Writing short little epithets, as seen below, after completing a 10-minute meditation has been a part of my meditation practice for just over a year. After nearly 400 days of continual practice with the Calm app, I am open to continue with the learning and growing. Recognising that I have an inquisitive and restless mind has been testing. Finding a practice that reduces anxiety has been useful for me to develop a better understanding of myself. The practice of 10-15 minute meditation every day also supports maintain my focus at this challenging time of World History.
The quote from calm that inspired this post was – ‘Let difficulty transform you. And it will. In my experience, we just need help in learning how not to run away’ by Pema Chodron.
@calm ‘Noticing that challenges are made to be overcome and they are as much ‘How’ as they are ‘When’. Ask for guidance or help when needed #meditation.
To the quick
The example of the short quip above, is an effort to show that I understand the difficulty of not turning in the opposite direction. Away from the source of uncomfortable challenge. Making a fail safe leave plan when things get tough. Like now!
There is an attempt to take the quote and re-interpret Pema Chodrin’s words. I then offer both the quote and my interpretation as a support. You may have seen the quote/remix on various social media spaces I inhabit. The quote/remixes are also a way to share that, should someone want access to mental health support I know of many who could be of impactful assistance.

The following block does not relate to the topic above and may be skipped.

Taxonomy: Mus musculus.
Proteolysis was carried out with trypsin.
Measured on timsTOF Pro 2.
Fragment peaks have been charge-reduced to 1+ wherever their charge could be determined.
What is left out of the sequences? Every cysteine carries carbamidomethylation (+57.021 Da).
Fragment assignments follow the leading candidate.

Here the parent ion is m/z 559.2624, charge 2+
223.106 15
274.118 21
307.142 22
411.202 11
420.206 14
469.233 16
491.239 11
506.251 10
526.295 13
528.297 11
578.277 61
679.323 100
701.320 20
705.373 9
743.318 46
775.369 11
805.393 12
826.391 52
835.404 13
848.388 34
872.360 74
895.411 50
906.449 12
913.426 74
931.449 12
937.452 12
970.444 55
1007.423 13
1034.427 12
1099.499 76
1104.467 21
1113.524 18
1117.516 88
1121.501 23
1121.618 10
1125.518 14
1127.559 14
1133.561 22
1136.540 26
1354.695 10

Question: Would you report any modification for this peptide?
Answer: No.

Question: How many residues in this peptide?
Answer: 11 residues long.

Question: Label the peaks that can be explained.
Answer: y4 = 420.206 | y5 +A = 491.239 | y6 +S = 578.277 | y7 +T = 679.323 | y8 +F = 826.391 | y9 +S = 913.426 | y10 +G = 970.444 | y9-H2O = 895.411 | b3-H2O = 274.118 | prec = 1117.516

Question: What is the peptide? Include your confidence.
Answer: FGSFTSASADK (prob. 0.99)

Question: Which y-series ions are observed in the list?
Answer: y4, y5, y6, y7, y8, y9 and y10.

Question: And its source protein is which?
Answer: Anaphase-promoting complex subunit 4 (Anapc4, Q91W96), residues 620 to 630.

After 395 days of consistent daily meditation practice and a solid bombardment of information about the Corona-virus/COVID-19 pandemic. My need for meditation happens to be both an escape and a cure to return the mind to a steady hum. I have found the practice to be a salve.
The hype, hysteria and hyperbole of the disease and recognisable human responses including denial, panic buying, hoarding, frequent information fly wheel gathering, does little to aid our capacity to find a level state of mindful yet calm awareness. In fact it is often quite the opposite.
To overcome a challenge is a request to understand what it is and how it may affect things for you, family, friends and colleagues. See the challenge as a problem to solve. Aim at becoming creative and communicate with others about what the challenge is and see if others have met/experienced a similar difficulty and what they did? Rarely are you the only person to have faced a problem like it. Accepting advice could be an appropriate way to make it to the other side.
That can all depend on you. Running away from the challenge usually puts the difficulty off for an undefined length of time. But, it will return. It usually is an universal phenomena. ‘Don’t put off until tomorrow what you can do today’ was a saying my mum would say to me. Possibly her mum may have said it to her too when she was in her teens.
It would be understandable to remove yourself from a challenge for a short time, build up the necessary skills, strength, understanding and then return and overcome said problem.
The outcome for getting beyond the difficulty is the learning we gain from doing so. Being a life-long learner and a perpetual student of life supports growing past false limitations, possibly put in place by others. Apply understanding and continue honing, growing and improving. I believe growing after facing adversity is one of the best achievements of our lives. Becoming a therapist is a part of that story for me, but so is becoming a father, supervisor, lecturer, writer…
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